I want to start by saying I LOVE classic cocktails, and I probably drink more classics than I do exploring a venue’s signature cocktails when I go out. I also make a bucket load of classics at home. That said, when it comes to how we do things in the Speakeasy Group, we take a pretty hard line on not listing (unless forced to by lockout law regulations) classic cocktails on our menus, and we also ask our teams to not push or recommend classics to our guests.
Obviously when our guests order classics, we want our teams to serve them at a consistently high standard, which is why we have specific group specs for all the most popular classics and we have our own Internal training and tests on classic cocktails that we host on Ananas for our teams. But, classics are not our game, and nor do I think it should be yours.
Classics don’t “exceed expectations”
This is really my main issue with promoting and selling classics in cocktail bars.
It is nearly impossible to exceed a guest’s expectations by serving them a standard classic cocktail made to generally accepted and agreed upon specs. If your ingredients are the same, and the methods are the same as those used by every other bartender in the world, what do you think is going to be so special about your drinks versus the millions of other examples that have been made of this drink before?
The answer is nothing.
When you push, recommend and sell classic cocktails the best outcome you can hope for, from a customer experience perspective, is that you meet their expectations. Meeting expectations however doesn’t give you five star reviews, loads of tips, or not even necessarily return business. Exceeding expectations does, which is why creating your own unique drinks are more likely to wow and surprise than just pushing out drinks that have been made all over the world for a century.
Although we happily serve classics, we try as much as possible to guide our guests away from them and onto our signature drinks where we feel confident we provide a unique experience for our guests. Our Espresso Zabaione on the Eau de Vie cocktail list is a great example. When guests ask for an espresso martini we recommend the Zabaione instead. And so rather than offering a stock standard drink, we are able to put on a show for our guests that have them returning again and again bringing friends and family along who also return for more.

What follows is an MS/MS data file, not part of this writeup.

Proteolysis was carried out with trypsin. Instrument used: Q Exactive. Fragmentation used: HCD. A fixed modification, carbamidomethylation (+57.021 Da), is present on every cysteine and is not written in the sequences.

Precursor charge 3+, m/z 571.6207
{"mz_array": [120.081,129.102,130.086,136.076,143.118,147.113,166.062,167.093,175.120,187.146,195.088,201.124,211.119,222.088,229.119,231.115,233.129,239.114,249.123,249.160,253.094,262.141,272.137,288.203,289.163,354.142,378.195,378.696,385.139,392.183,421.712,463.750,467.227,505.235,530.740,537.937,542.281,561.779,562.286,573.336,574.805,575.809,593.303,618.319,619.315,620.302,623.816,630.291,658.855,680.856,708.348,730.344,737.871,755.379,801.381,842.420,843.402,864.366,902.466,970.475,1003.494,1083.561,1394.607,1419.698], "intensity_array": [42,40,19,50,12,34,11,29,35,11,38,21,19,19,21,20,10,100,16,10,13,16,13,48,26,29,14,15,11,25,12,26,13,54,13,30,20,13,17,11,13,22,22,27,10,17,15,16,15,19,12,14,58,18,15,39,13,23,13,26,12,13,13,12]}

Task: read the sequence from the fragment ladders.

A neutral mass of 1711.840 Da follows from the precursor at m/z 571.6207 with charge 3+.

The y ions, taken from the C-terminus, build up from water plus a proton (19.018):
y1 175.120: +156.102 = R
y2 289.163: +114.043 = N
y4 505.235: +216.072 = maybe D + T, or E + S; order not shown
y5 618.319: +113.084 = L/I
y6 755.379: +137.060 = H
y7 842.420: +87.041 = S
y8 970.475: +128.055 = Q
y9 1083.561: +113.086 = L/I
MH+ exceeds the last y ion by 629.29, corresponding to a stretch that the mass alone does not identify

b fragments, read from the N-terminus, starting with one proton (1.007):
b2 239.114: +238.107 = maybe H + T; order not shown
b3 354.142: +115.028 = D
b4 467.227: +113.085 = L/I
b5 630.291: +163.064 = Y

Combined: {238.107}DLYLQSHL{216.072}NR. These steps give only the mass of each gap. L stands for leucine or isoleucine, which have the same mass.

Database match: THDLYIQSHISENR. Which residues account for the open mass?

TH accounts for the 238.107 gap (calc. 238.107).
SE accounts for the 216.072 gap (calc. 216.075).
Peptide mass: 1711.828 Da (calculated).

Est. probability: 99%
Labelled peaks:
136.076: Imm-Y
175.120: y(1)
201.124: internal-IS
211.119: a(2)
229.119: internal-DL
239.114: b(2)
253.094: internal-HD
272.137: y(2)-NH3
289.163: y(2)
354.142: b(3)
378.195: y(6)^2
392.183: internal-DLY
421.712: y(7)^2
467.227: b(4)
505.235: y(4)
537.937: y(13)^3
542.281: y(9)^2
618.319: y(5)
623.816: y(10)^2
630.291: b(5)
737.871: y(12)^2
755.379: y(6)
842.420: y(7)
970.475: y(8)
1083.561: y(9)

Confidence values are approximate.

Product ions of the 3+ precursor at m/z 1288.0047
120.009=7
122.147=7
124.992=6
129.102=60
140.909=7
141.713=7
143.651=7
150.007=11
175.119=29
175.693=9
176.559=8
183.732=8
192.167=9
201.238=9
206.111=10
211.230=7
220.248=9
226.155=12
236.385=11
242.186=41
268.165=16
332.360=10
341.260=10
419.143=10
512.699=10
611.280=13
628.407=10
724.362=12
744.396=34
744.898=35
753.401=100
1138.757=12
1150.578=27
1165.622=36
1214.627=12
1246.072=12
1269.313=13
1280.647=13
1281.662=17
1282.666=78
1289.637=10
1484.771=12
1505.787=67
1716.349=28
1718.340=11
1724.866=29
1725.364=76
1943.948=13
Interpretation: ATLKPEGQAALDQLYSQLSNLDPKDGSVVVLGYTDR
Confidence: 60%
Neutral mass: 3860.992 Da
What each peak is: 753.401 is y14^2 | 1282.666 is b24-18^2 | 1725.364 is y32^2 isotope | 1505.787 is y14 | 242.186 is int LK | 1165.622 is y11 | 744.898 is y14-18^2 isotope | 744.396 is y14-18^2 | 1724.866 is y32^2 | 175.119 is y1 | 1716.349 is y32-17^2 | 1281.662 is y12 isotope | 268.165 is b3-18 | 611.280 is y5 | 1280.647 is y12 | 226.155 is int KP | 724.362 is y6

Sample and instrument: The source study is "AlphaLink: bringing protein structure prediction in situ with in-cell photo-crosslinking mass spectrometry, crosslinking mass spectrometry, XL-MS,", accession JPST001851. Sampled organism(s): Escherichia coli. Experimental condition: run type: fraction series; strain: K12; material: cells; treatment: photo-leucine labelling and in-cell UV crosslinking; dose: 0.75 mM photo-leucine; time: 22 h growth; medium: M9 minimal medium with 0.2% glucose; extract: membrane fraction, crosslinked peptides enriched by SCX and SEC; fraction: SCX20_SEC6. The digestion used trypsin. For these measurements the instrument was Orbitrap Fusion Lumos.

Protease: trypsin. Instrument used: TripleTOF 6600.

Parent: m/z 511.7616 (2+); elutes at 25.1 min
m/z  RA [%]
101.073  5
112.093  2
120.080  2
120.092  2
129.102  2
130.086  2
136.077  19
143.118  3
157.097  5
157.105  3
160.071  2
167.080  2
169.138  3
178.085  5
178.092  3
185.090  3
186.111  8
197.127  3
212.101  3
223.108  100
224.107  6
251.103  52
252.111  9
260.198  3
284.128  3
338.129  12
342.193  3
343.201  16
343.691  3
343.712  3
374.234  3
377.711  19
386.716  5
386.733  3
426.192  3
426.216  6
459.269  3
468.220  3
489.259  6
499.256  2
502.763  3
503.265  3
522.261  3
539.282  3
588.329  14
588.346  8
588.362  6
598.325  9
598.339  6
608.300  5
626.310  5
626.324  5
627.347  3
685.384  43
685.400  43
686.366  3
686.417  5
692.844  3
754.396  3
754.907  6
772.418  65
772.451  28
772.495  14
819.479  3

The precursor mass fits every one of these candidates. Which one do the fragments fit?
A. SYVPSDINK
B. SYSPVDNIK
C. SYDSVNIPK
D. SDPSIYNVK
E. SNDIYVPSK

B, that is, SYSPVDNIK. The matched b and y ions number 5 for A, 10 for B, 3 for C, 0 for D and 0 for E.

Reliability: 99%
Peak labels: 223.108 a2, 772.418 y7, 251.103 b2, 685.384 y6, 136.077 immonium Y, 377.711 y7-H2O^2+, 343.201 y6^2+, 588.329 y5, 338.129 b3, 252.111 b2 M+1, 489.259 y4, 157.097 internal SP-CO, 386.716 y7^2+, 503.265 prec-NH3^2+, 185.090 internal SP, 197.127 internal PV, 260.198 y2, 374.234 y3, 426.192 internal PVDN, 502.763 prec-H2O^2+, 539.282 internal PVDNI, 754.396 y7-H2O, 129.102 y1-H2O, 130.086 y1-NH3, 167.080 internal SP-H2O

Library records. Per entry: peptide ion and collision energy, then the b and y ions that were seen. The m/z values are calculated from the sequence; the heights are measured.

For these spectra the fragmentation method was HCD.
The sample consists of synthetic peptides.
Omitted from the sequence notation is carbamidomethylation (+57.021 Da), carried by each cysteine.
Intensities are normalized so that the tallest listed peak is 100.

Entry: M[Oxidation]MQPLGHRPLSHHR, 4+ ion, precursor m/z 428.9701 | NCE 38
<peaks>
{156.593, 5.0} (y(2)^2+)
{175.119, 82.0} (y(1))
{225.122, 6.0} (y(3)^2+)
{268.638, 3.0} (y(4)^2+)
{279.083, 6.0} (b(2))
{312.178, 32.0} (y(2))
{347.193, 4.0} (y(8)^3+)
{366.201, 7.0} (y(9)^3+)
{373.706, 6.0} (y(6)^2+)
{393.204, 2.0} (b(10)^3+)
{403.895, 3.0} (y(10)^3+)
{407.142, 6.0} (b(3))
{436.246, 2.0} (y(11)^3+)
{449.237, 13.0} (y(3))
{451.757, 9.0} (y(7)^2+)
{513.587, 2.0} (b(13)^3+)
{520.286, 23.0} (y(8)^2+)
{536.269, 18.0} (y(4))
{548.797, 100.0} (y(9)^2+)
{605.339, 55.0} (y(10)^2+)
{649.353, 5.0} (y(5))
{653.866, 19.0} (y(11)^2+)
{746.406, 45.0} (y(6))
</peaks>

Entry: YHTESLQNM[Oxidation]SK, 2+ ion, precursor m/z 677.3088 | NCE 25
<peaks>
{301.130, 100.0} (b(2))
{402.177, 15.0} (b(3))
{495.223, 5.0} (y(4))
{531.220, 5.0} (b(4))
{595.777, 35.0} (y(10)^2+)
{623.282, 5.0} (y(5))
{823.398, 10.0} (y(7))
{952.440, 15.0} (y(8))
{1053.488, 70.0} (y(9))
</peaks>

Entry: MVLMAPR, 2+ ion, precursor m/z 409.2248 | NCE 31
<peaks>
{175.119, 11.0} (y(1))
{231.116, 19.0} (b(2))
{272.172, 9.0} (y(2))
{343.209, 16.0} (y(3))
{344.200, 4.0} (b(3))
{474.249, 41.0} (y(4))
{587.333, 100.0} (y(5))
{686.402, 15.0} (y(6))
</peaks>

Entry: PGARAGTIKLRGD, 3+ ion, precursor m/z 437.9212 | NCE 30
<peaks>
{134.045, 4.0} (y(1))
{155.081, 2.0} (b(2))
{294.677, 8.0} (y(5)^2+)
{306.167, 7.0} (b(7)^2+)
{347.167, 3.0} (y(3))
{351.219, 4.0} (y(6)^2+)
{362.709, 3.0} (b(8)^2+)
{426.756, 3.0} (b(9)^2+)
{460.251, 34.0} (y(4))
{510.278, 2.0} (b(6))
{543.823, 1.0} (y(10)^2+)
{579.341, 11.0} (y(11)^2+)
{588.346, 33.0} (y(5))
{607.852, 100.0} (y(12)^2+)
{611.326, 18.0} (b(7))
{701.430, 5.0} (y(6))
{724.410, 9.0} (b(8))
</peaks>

Classics are often inconsistent
Most venues still don’t have strict specs for all their classic cocktails, and even if they do they don’t necessarily teach and test everyone on how to make them in a consistent manner in their venues. If venues don’t have a system such as Ananas for training and testing their teams on their classic specs, bartenders tend to simply make these classics the way they either prefer them personally or the way they were taught at some job in the past, neither of which is likely to be exactly the same as the rest of the bar team.
This means that one bartender may make their Margaritas using a 60ml pour of tequila, whilst someone else makes theirs using a 45ml pour. They may also use different brands.
One person uses agave syrup, another pours Cointreau, or triple sec. Not only does this lead to inconsistent drinks and mixed experiences for the guests, but it also leads to unnecessary wastage.
Classics are an expected minimum
This really is more of a sidenote, but one worth mentioning anyway. A lot has changed on the cocktail scene in the last 20 years and whilst listing Martinis and Manhattans 20 years ago may have been a good move to signal that you have a competent team of bartenders, today I’d say it would signal the opposite.
Guests who want classics will order them without looking at the menu. It’s simply expected that everyone knows how to make them. (Which again stresses the importance of having set standards and specs in place.)
Classics are a base to build on
Learning the classics are important for any bartender and understanding why they work are equally important. But getting married to whatever specs you first learned for them is dangerous as it both stifles creativity and curiosity. The best Negroni I have ever tried didn’t feature equal measures, but had dialled up the gin, used a house blend for the vermouth and featured an orange flavoured ice sphere. It still looked and tasted like a Negroni… it was just a better experience than the original.
By breaking from the norm and creating your own twists and your own signatures you stand for something, and you stand out from the crowd, which is exactly what bars need to ensure guests keep coming back and keep bringing their friends with them.
Like I said, I love many great classics, but I firmly believe they do not belong on any cocktail list of note.
Sven Almenning is the founder of the Speakeasy Group, as well as the online training and management platform Ananas. He was given the 2009 Bartender Magazine Award for Outstanding Contribution and has been featured in the top ten on the Bartender Magazine Most Influential List at every award since its launch over a decade ago.